Maikel Franco is a known commodity in the sense that he’s been in the majors for years and it’s easy to see him play any given day. Franco is still not even 27 and fits firmly in the “serviceable” definition. That, though, has been a disappointment to a Phillies team that has given him regular playing time all the way back to 2015, and his role with the club is limited and/or endangered. There’s enough interesting tools remaining--low K%, a good ISO--to make him look somewhat interesting as a reclamation, but this would be more interesting if he had a good glove to carry him through his frequent slumps. The Mariners could try to get him to elevate his launch angles and hit the ball on the ground less frequently, or they could just take him to balance the trade and make roster space for Philadelphia.
Does It Balance?
So how can each club justify this trade? To analyze this portion, we’ll use a new tool: the Baseball Trade Value simulator, a creation of Athletics Nation member invisibleinkwell. You can mess around with the simulator here. Inputting this trade, the values for each player are:
Seager Trade Values
|Simon Muzziotti||7.9||Kyle Seager||-20.9|
This deal hinges on a few things.
First - the Phillies must see Seager as a measurable upgrade. If Seager continues to be a mid-80s wRC+ like he was last year, that’s a tougher sell. Moreover, the Mariners must be willing to acquire 2.5 years of Franco and feel there is a player they can yet unlock. Strange as it might be to compile the full left side of the infield from the 2018 Phillies, Seattle has time to give youngsters play. The key is that no superior alternative is liable to appear on the market. There could be Anthony Rendon, who will be difficult to afford, saying nothing of whether the Nationals would put another of their stars in Philly. A similar option to Seager would be the Giants’ Evan Longoria, but Longo is guaranteed more money thru 2022 and is two years older than Seager already. A cheaper, short-term solution could be Asdrubal Cabrera of the Rangers. Still, he too is 33, with weaker offensive production this season, and the Rangers are in a Wild Card spot as of this writing, making them an uncertain seller, especially if Philly wants to maximize the impact of their upgrade.
Second - Seattle must be willing to eat up money on this trade. Seager’s contract triggers to guarantee $15 million for the 2022 season when Kyle will be 34. That means Philly would receive 3.5 years of Seager for about $30 million, including the $30 million in cash Seattle would send along. That’s probably an appropriate deal for a player like Seager, but considering his slip in production it’s no sure thing. We’ve seen Seattle eat major money on a few deals - with Robinson Canó and Jay Bruce in particular - and go halfsies on another with Edwin Encarnación so it’s easy to envision them doing that or more once again for Seager.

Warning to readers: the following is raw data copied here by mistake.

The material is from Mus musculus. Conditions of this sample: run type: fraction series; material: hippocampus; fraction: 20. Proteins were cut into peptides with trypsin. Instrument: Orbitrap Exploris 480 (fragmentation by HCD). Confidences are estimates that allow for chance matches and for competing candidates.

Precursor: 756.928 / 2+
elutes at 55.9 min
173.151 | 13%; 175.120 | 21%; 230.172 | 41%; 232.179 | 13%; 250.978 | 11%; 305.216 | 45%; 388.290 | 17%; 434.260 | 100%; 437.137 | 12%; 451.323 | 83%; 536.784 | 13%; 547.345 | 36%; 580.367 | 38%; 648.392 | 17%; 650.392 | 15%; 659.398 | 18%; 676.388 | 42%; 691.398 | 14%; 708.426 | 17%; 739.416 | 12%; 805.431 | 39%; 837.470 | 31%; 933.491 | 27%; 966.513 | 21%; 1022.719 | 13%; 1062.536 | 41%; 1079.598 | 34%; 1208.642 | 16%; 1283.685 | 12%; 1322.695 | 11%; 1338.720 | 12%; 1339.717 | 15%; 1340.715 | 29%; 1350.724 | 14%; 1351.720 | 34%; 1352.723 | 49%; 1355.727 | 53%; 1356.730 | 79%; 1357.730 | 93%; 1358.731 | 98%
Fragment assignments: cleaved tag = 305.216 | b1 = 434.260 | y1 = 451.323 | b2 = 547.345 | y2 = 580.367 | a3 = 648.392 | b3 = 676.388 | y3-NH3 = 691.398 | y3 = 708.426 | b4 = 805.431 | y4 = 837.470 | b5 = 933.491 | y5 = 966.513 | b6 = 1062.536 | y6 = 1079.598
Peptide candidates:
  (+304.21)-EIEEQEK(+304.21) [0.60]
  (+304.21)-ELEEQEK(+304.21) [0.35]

Third - Philadelphia’s farm system is thin. They retain some top talent but their future is largely already on the big league roster or in the low-minors. Philly wants to be a long-term contender, but they’re fighting for their playoff lives right now. A team that has Andrew McCutchen and Bryce Harper under contract for the next three and 10 years respectively, along with Scott Kingery, is not one that is imminently in need of an outfielder in High-A like Muzziotti.
C Rafael Marchan - Marchan is a 40 FV catcher who is hitting well at 20 in A-ball, with good power and low strikeouts. He’s a decent all-around player whose main question is physically holding up to the grind of everyday catching—he’s just 5’9”.
RHP Francisco Morales - Entertainingly, every prospect we’ve discussed so far is a former Venezuelan international. Morales is from the same Philly international class as Muzziotti. He has a typical teenage pitcher profile: a live arm, snappy but inconsistent breaking stuff, and athleticism. Not yet 20 years old, and standing 6’4”, this is a player type you’ve seen a lot, and he carries a lot of both upside and risk.
OF Mickey Moniak - The most recognizable name on our list save Franco, Moniak is a former 1st overall draft pick, so there’s been a lot of upside here in the past. As is well known, now, Moniak has slowed down and hasn’t hit a ton so far in his pro career. He’s young for his level—a 21 year old at AA—and has actually hit pretty well there this year, but Reading is a hitter friendly park. A fresh start in Seattle could do him good.